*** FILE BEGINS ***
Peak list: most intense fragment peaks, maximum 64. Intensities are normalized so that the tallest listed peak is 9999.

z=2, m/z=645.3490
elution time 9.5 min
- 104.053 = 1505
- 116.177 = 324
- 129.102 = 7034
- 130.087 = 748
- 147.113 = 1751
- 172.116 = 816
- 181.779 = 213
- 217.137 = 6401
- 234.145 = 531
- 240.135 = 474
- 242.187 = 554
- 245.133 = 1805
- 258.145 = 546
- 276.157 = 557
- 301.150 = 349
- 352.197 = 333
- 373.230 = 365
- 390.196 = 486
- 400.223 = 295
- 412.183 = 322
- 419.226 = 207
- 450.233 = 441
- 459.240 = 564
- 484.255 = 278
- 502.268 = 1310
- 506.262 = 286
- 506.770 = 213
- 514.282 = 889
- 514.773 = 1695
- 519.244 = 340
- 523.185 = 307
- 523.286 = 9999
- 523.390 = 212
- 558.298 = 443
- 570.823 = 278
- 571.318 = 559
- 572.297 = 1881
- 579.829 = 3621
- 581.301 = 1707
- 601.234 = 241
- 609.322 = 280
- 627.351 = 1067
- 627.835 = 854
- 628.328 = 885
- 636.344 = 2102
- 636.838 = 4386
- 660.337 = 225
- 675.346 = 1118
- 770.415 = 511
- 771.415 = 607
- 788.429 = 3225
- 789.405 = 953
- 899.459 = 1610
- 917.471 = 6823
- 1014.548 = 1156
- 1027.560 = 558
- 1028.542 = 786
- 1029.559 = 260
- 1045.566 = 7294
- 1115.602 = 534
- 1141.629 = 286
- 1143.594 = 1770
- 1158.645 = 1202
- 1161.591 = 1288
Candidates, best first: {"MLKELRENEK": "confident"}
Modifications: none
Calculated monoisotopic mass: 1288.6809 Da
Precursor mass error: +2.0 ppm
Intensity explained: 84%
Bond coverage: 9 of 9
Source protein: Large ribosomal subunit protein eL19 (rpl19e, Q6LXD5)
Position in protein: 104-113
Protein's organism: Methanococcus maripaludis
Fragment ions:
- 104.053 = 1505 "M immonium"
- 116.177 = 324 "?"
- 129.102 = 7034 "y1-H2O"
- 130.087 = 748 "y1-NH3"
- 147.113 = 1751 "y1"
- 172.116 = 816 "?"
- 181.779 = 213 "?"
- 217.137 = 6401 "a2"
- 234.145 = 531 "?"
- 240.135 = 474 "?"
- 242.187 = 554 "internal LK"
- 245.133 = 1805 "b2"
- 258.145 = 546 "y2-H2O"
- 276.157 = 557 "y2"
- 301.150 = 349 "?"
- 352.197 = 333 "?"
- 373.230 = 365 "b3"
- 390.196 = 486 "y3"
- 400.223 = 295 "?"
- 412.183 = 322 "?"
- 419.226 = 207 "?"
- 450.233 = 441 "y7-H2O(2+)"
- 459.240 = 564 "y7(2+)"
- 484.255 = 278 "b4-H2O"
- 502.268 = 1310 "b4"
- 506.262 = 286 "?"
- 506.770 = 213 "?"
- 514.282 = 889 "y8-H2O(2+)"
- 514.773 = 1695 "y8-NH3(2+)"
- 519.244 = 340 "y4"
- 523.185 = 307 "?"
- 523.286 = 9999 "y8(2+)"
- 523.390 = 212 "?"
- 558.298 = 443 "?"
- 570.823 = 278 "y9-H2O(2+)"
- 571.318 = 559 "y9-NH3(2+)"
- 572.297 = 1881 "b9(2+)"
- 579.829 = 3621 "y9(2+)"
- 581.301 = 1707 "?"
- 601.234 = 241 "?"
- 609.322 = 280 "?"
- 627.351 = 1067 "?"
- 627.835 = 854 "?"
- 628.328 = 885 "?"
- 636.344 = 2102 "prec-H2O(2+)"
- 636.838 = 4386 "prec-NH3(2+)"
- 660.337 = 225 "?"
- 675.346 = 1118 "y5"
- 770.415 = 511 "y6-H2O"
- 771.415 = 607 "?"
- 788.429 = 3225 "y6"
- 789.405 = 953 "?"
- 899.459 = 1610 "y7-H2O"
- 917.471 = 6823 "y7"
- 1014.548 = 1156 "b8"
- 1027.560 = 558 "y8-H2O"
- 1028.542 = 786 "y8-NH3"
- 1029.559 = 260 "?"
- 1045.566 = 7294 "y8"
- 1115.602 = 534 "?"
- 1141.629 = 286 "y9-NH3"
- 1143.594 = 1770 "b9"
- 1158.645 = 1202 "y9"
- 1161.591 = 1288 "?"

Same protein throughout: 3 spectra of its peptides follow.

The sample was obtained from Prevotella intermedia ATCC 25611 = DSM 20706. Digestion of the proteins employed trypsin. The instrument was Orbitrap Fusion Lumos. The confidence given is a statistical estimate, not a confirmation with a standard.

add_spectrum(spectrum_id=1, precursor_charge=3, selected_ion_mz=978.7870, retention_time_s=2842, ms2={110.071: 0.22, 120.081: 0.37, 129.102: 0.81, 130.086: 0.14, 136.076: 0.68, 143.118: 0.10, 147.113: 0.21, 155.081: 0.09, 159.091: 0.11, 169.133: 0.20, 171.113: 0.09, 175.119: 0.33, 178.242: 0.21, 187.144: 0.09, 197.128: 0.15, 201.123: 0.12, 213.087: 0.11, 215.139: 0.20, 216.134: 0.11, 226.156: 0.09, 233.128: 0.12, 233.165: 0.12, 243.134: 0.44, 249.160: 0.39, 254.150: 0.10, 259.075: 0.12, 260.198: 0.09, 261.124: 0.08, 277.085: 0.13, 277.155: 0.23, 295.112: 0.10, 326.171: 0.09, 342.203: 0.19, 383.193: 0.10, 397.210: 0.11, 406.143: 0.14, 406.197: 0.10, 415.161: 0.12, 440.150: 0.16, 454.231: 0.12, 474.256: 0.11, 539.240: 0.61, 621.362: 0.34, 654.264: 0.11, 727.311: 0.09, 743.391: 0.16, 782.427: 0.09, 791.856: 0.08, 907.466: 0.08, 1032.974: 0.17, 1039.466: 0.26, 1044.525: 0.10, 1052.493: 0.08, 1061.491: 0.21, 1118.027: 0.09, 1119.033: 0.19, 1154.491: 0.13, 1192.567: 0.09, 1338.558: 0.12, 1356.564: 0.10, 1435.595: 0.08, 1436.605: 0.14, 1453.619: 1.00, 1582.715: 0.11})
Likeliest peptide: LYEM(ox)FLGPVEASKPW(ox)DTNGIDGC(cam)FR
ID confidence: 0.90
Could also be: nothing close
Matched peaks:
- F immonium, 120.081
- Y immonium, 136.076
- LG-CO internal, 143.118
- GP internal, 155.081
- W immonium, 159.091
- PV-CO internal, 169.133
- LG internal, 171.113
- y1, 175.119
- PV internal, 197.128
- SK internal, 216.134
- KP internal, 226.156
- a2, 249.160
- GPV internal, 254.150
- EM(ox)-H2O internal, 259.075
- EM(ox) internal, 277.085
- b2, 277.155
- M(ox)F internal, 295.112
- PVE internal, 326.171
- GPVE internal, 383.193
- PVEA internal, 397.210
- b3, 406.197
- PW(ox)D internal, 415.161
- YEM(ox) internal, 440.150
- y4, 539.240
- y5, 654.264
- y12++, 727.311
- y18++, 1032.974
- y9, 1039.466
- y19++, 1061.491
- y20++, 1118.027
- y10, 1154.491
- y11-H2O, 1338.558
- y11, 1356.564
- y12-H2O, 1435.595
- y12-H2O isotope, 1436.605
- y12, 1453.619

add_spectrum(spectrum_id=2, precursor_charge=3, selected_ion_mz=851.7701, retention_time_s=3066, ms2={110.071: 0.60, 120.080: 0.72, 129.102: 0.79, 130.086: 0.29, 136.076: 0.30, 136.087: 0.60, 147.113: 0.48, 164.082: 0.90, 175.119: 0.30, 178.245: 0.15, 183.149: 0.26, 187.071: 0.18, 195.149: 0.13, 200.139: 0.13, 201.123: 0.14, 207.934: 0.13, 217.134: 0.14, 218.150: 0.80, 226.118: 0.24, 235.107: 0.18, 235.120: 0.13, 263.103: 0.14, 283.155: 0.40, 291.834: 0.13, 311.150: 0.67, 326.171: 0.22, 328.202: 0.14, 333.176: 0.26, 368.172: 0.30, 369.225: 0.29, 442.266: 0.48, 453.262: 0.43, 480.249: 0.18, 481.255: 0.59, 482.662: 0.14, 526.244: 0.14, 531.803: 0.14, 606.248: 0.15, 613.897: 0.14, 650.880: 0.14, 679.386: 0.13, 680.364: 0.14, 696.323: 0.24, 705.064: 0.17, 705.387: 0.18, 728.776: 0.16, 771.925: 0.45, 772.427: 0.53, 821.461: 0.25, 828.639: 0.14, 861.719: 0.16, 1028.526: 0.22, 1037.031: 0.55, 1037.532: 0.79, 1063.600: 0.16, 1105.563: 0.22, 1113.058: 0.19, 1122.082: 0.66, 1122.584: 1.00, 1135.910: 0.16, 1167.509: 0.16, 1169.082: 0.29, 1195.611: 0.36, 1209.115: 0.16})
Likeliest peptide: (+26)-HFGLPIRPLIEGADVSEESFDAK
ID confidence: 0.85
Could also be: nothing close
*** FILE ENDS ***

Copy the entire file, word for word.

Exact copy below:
Peak list: most intense fragment peaks, maximum 64. Intensities are normalized so that the tallest listed peak is 9999.

z=2, m/z=645.3490
elution time 9.5 min
- 104.053 = 1505
- 116.177 = 324
- 129.102 = 7034
- 130.087 = 748
- 147.113 = 1751
- 172.116 = 816
- 181.779 = 213
- 217.137 = 6401
- 234.145 = 531
- 240.135 = 474
- 242.187 = 554
- 245.133 = 1805
- 258.145 = 546
- 276.157 = 557
- 301.150 = 349
- 352.197 = 333
- 373.230 = 365
- 390.196 = 486
- 400.223 = 295
- 412.183 = 322
- 419.226 = 207
- 450.233 = 441
- 459.240 = 564
- 484.255 = 278
- 502.268 = 1310
- 506.262 = 286
- 506.770 = 213
- 514.282 = 889
- 514.773 = 1695
- 519.244 = 340
- 523.185 = 307
- 523.286 = 9999
- 523.390 = 212
- 558.298 = 443
- 570.823 = 278
- 571.318 = 559
- 572.297 = 1881
- 579.829 = 3621
- 581.301 = 1707
- 601.234 = 241
- 609.322 = 280
- 627.351 = 1067
- 627.835 = 854
- 628.328 = 885
- 636.344 = 2102
- 636.838 = 4386
- 660.337 = 225
- 675.346 = 1118
- 770.415 = 511
- 771.415 = 607
- 788.429 = 3225
- 789.405 = 953
- 899.459 = 1610
- 917.471 = 6823
- 1014.548 = 1156
- 1027.560 = 558
- 1028.542 = 786
- 1029.559 = 260
- 1045.566 = 7294
- 1115.602 = 534
- 1141.629 = 286
- 1143.594 = 1770
- 1158.645 = 1202
- 1161.591 = 1288
Candidates, best first: {"MLKELRENEK": "confident"}
Modifications: none
Calculated monoisotopic mass: 1288.6809 Da
Precursor mass error: +2.0 ppm
Intensity explained: 84%
Bond coverage: 9 of 9
Source protein: Large ribosomal subunit protein eL19 (rpl19e, Q6LXD5)
Position in protein: 104-113
Protein's organism: Methanococcus maripaludis
Fragment ions:
- 104.053 = 1505 "M immonium"
- 116.177 = 324 "?"
- 129.102 = 7034 "y1-H2O"
- 130.087 = 748 "y1-NH3"
- 147.113 = 1751 "y1"
- 172.116 = 816 "?"
- 181.779 = 213 "?"
- 217.137 = 6401 "a2"
- 234.145 = 531 "?"
- 240.135 = 474 "?"
- 242.187 = 554 "internal LK"
- 245.133 = 1805 "b2"
- 258.145 = 546 "y2-H2O"
- 276.157 = 557 "y2"
- 301.150 = 349 "?"
- 352.197 = 333 "?"
- 373.230 = 365 "b3"
- 390.196 = 486 "y3"
- 400.223 = 295 "?"
- 412.183 = 322 "?"
- 419.226 = 207 "?"
- 450.233 = 441 "y7-H2O(2+)"
- 459.240 = 564 "y7(2+)"
- 484.255 = 278 "b4-H2O"
- 502.268 = 1310 "b4"
- 506.262 = 286 "?"
- 506.770 = 213 "?"
- 514.282 = 889 "y8-H2O(2+)"
- 514.773 = 1695 "y8-NH3(2+)"
- 519.244 = 340 "y4"
- 523.185 = 307 "?"
- 523.286 = 9999 "y8(2+)"
- 523.390 = 212 "?"
- 558.298 = 443 "?"
- 570.823 = 278 "y9-H2O(2+)"
- 571.318 = 559 "y9-NH3(2+)"
- 572.297 = 1881 "b9(2+)"
- 579.829 = 3621 "y9(2+)"
- 581.301 = 1707 "?"
- 601.234 = 241 "?"
- 609.322 = 280 "?"
- 627.351 = 1067 "?"
- 627.835 = 854 "?"
- 628.328 = 885 "?"
- 636.344 = 2102 "prec-H2O(2+)"
- 636.838 = 4386 "prec-NH3(2+)"
- 660.337 = 225 "?"
- 675.346 = 1118 "y5"
- 770.415 = 511 "y6-H2O"
- 771.415 = 607 "?"
- 788.429 = 3225 "y6"
- 789.405 = 953 "?"
- 899.459 = 1610 "y7-H2O"
- 917.471 = 6823 "y7"
- 1014.548 = 1156 "b8"
- 1027.560 = 558 "y8-H2O"
- 1028.542 = 786 "y8-NH3"
- 1029.559 = 260 "?"
- 1045.566 = 7294 "y8"
- 1115.602 = 534 "?"
- 1141.629 = 286 "y9-NH3"
- 1143.594 = 1770 "b9"
- 1158.645 = 1202 "y9"
- 1161.591 = 1288 "?"

Same protein throughout: 3 spectra of its peptides follow.

The sample was obtained from Prevotella intermedia ATCC 25611 = DSM 20706. Digestion of the proteins employed trypsin. The instrument was Orbitrap Fusion Lumos. The confidence given is a statistical estimate, not a confirmation with a standard.

add_spectrum(spectrum_id=1, precursor_charge=3, selected_ion_mz=978.7870, retention_time_s=2842, ms2={110.071: 0.22, 120.081: 0.37, 129.102: 0.81, 130.086: 0.14, 136.076: 0.68, 143.118: 0.10, 147.113: 0.21, 155.081: 0.09, 159.091: 0.11, 169.133: 0.20, 171.113: 0.09, 175.119: 0.33, 178.242: 0.21, 187.144: 0.09, 197.128: 0.15, 201.123: 0.12, 213.087: 0.11, 215.139: 0.20, 216.134: 0.11, 226.156: 0.09, 233.128: 0.12, 233.165: 0.12, 243.134: 0.44, 249.160: 0.39, 254.150: 0.10, 259.075: 0.12, 260.198: 0.09, 261.124: 0.08, 277.085: 0.13, 277.155: 0.23, 295.112: 0.10, 326.171: 0.09, 342.203: 0.19, 383.193: 0.10, 397.210: 0.11, 406.143: 0.14, 406.197: 0.10, 415.161: 0.12, 440.150: 0.16, 454.231: 0.12, 474.256: 0.11, 539.240: 0.61, 621.362: 0.34, 654.264: 0.11, 727.311: 0.09, 743.391: 0.16, 782.427: 0.09, 791.856: 0.08, 907.466: 0.08, 1032.974: 0.17, 1039.466: 0.26, 1044.525: 0.10, 1052.493: 0.08, 1061.491: 0.21, 1118.027: 0.09, 1119.033: 0.19, 1154.491: 0.13, 1192.567: 0.09, 1338.558: 0.12, 1356.564: 0.10, 1435.595: 0.08, 1436.605: 0.14, 1453.619: 1.00, 1582.715: 0.11})
Likeliest peptide: LYEM(ox)FLGPVEASKPW(ox)DTNGIDGC(cam)FR
ID confidence: 0.90
Could also be: nothing close
Matched peaks:
- F immonium, 120.081
- Y immonium, 136.076
- LG-CO internal, 143.118
- GP internal, 155.081
- W immonium, 159.091
- PV-CO internal, 169.133
- LG internal, 171.113
- y1, 175.119
- PV internal, 197.128
- SK internal, 216.134
- KP internal, 226.156
- a2, 249.160
- GPV internal, 254.150
- EM(ox)-H2O internal, 259.075
- EM(ox) internal, 277.085
- b2, 277.155
- M(ox)F internal, 295.112
- PVE internal, 326.171
- GPVE internal, 383.193
- PVEA internal, 397.210
- b3, 406.197
- PW(ox)D internal, 415.161
- YEM(ox) internal, 440.150
- y4, 539.240
- y5, 654.264
- y12++, 727.311
- y18++, 1032.974
- y9, 1039.466
- y19++, 1061.491
- y20++, 1118.027
- y10, 1154.491
- y11-H2O, 1338.558
- y11, 1356.564
- y12-H2O, 1435.595
- y12-H2O isotope, 1436.605
- y12, 1453.619

add_spectrum(spectrum_id=2, precursor_charge=3, selected_ion_mz=851.7701, retention_time_s=3066, ms2={110.071: 0.60, 120.080: 0.72, 129.102: 0.79, 130.086: 0.29, 136.076: 0.30, 136.087: 0.60, 147.113: 0.48, 164.082: 0.90, 175.119: 0.30, 178.245: 0.15, 183.149: 0.26, 187.071: 0.18, 195.149: 0.13, 200.139: 0.13, 201.123: 0.14, 207.934: 0.13, 217.134: 0.14, 218.150: 0.80, 226.118: 0.24, 235.107: 0.18, 235.120: 0.13, 263.103: 0.14, 283.155: 0.40, 291.834: 0.13, 311.150: 0.67, 326.171: 0.22, 328.202: 0.14, 333.176: 0.26, 368.172: 0.30, 369.225: 0.29, 442.266: 0.48, 453.262: 0.43, 480.249: 0.18, 481.255: 0.59, 482.662: 0.14, 526.244: 0.14, 531.803: 0.14, 606.248: 0.15, 613.897: 0.14, 650.880: 0.14, 679.386: 0.13, 680.364: 0.14, 696.323: 0.24, 705.064: 0.17, 705.387: 0.18, 728.776: 0.16, 771.925: 0.45, 772.427: 0.53, 821.461: 0.25, 828.639: 0.14, 861.719: 0.16, 1028.526: 0.22, 1037.031: 0.55, 1037.532: 0.79, 1063.600: 0.16, 1105.563: 0.22, 1113.058: 0.19, 1122.082: 0.66, 1122.584: 1.00, 1135.910: 0.16, 1167.509: 0.16, 1169.082: 0.29, 1195.611: 0.36, 1209.115: 0.16})
Likeliest peptide: (+26)-HFGLPIRPLIEGADVSEESFDAK
ID confidence: 0.85
Could also be: nothing close